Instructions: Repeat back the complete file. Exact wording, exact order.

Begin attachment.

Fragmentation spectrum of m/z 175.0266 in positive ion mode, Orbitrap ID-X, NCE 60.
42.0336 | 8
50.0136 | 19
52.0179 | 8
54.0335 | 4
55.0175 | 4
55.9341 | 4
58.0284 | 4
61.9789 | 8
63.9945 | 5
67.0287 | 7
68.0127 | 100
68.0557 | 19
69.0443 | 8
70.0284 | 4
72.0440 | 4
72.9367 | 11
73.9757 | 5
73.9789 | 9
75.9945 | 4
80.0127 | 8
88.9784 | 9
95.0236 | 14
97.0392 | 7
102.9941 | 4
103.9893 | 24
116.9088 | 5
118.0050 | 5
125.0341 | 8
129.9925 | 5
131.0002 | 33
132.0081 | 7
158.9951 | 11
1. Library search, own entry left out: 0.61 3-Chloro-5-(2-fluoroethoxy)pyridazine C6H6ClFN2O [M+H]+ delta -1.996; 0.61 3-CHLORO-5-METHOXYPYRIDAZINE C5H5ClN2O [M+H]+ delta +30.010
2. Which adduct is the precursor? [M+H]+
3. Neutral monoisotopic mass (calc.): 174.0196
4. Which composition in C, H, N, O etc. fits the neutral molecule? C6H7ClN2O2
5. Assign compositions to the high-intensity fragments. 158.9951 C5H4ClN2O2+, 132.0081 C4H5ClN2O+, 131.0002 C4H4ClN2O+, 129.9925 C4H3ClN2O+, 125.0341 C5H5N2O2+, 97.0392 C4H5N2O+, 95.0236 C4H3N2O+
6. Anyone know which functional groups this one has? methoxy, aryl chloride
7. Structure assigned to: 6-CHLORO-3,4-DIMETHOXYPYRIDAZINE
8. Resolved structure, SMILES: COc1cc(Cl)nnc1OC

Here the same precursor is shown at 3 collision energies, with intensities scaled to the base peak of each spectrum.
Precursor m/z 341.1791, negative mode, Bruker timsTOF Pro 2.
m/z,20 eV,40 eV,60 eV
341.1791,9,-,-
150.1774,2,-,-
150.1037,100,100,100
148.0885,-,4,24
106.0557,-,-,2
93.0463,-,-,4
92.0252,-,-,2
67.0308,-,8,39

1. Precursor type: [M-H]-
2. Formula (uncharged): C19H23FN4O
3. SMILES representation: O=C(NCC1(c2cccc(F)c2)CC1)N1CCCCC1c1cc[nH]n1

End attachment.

Fragmentation spectrum of m/z 175.0266 in positive ion mode, Orbitrap ID-X, NCE 60.
42.0336 | 8
50.0136 | 19
52.0179 | 8
54.0335 | 4
55.0175 | 4
55.9341 | 4
58.0284 | 4
61.9789 | 8
63.9945 | 5
67.0287 | 7
68.0127 | 100
68.0557 | 19
69.0443 | 8
70.0284 | 4
72.0440 | 4
72.9367 | 11
73.9757 | 5
73.9789 | 9
75.9945 | 4
80.0127 | 8
88.9784 | 9
95.0236 | 14
97.0392 | 7
102.9941 | 4
103.9893 | 24
116.9088 | 5
118.0050 | 5
125.0341 | 8
129.9925 | 5
131.0002 | 33
132.0081 | 7
158.9951 | 11
1. Library search, own entry left out: 0.61 3-Chloro-5-(2-fluoroethoxy)pyridazine C6H6ClFN2O [M+H]+ delta -1.996; 0.61 3-CHLORO-5-METHOXYPYRIDAZINE C5H5ClN2O [M+H]+ delta +30.010
2. Which adduct is the precursor? [M+H]+
3. Neutral monoisotopic mass (calc.): 174.0196
4. Which composition in C, H, N, O etc. fits the neutral molecule? C6H7ClN2O2
5. Assign compositions to the high-intensity fragments. 158.9951 C5H4ClN2O2+, 132.0081 C4H5ClN2O+, 131.0002 C4H4ClN2O+, 129.9925 C4H3ClN2O+, 125.0341 C5H5N2O2+, 97.0392 C4H5N2O+, 95.0236 C4H3N2O+
6. Anyone know which functional groups this one has? methoxy, aryl chloride
7. Structure assigned to: 6-CHLORO-3,4-DIMETHOXYPYRIDAZINE
8. Resolved structure, SMILES: COc1cc(Cl)nnc1OC

Here the same precursor is shown at 3 collision energies, with intensities scaled to the base peak of each spectrum.
Precursor m/z 341.1791, negative mode, Bruker timsTOF Pro 2.
m/z,20 eV,40 eV,60 eV
341.1791,9,-,-
150.1774,2,-,-
150.1037,100,100,100
148.0885,-,4,24
106.0557,-,-,2
93.0463,-,-,4
92.0252,-,-,2
67.0308,-,8,39

1. Precursor type: [M-H]-
2. Formula (uncharged): C19H23FN4O
3. SMILES representation: O=C(NCC1(c2cccc(F)c2)CC1)N1CCCCC1c1cc[nH]n1